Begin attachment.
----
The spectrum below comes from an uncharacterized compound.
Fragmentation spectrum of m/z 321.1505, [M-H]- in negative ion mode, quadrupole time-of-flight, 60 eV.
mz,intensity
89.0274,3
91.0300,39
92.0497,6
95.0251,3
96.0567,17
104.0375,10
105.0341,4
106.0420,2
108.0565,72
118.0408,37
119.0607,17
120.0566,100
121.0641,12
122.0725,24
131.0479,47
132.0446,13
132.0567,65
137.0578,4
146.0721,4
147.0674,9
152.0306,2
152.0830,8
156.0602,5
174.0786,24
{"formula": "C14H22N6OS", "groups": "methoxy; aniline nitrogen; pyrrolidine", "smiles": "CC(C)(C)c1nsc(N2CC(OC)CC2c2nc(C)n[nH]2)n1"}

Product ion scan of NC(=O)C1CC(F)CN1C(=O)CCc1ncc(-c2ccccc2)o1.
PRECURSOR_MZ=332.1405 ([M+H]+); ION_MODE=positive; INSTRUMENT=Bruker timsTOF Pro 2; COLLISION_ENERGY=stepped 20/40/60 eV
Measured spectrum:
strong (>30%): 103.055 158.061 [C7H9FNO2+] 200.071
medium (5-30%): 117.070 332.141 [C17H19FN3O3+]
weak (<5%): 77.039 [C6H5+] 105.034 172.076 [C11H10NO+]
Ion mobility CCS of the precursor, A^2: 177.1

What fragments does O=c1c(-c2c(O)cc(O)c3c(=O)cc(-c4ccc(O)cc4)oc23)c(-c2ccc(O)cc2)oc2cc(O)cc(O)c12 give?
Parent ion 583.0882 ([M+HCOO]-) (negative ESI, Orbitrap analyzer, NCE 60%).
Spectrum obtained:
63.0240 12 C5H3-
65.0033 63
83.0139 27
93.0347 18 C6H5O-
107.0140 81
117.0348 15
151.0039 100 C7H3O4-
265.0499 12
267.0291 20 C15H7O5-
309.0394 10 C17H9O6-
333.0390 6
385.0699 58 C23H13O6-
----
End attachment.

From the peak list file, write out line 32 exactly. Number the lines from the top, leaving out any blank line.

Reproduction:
strong (>30%): 103.055 158.061 [C7H9FNO2+] 200.071